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Becoming poets

The Asian English experience

Agnes Lam

Literatures in English have emerged in several Asian communities and have enjoyed a growing readership. Creative writing programmes in Asia and other parts of the world have also attracted many new voices from Asia. However, little is known about how learners from different language backgrounds become published poets in English. This book is a pioneering work on the development of poets and poetry in English in Asia. It offers a five-stage model to understand such phenomena. The life experiences of 50 published poets from five Asian locations: Macao, Hong Kong, Singapore, the Philippines and India, based on interviews conducted by the author, and their poetry are analyzed to appreciate how learners of English in multilingual environments become published poets and how such individual metamorphosis contributes to the growth of literary communities at local, regional and cosmopolitan levels. Researchers on Asian Englishes and literatures in English, teachers and participants in creative writing programmes, policy makers for English in education or the nurturing of the creative arts and any one interested in poetry writing will find the book highly informative and inspiring.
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Chapter 3 – Macao: Creating poets


Chapter 3 Macao: Creating Poets


Macao (formerly Macau) (area: 29.9 square kilometres; population: 576,700) consists of a peninsula and two islands and is located 60 kilometres away from Hong Kong (Macao Government, 2013). In 1557, it became a trading post of the Portuguese, who began to pay rent to China for the lease of the peninsula from 1582. In 1887, Portugal assumed sovereignty over the territory but, in 1999, it reverted to Chinese rule as a Special Administrative Region (Cheng, 1999, p. 3, cited in Lam, 2008, p. 414). The population is now largely Chinese (92.3%) with a small Portuguese group (0.9%) and a Filipino minority (2.7%). While 40.9% of the total population were born in Macao, 46.2% were born on the China mainland and later settled in Macao. The official languages are Chinese and Portuguese; Chinese is spoken by over 94% of the population, Portuguese by only 0.7% (Macao Government, 2013). The two forms of Chinese spoken in Macao are Cantonese and Putonghua; Cantonese is widely spoken but, partly because of immigration from the China mainland, Putonghua also has a sizable number of speakers (Lam, 2008, p. 414). It is also worth noting that even if the number of Portuguese speakers is small, the language is still relevant for Macao’s positioning within the People’s Republic of China and China’s relations with the Latin world (Lam, 2008, p. 414–415).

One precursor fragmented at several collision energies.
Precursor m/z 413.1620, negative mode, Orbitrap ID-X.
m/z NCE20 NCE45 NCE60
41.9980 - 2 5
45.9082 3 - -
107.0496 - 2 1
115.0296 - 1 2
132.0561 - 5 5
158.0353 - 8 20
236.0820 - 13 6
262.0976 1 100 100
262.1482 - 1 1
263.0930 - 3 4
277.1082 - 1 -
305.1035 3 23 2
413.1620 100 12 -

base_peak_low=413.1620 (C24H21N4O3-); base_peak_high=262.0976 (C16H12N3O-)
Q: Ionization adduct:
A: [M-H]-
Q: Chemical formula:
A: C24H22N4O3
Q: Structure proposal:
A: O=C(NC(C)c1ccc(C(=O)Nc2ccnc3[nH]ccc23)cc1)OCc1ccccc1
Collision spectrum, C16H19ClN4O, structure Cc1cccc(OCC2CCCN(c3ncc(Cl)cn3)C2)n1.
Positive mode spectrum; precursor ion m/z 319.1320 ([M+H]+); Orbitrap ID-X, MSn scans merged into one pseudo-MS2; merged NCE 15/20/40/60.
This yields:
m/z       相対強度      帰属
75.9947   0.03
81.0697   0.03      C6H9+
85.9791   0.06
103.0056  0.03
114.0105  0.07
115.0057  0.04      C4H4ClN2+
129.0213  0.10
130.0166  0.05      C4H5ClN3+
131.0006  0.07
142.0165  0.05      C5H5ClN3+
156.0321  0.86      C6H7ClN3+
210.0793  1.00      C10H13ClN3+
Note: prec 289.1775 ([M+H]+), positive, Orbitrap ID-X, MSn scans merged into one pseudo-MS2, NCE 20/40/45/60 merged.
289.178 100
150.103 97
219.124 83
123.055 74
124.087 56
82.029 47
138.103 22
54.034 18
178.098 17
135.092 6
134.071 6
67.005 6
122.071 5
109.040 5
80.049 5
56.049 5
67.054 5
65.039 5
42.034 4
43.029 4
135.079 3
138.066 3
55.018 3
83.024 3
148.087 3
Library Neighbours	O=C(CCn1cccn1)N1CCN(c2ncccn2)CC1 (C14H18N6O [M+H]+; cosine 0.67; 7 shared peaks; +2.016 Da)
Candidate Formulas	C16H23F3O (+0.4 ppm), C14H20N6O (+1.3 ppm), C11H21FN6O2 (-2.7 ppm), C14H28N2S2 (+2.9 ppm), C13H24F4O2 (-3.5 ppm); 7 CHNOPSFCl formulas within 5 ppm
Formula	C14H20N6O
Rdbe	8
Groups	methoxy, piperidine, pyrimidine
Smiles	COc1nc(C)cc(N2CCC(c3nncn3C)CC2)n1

Of particular interest to the present discussion is the enhancement of English...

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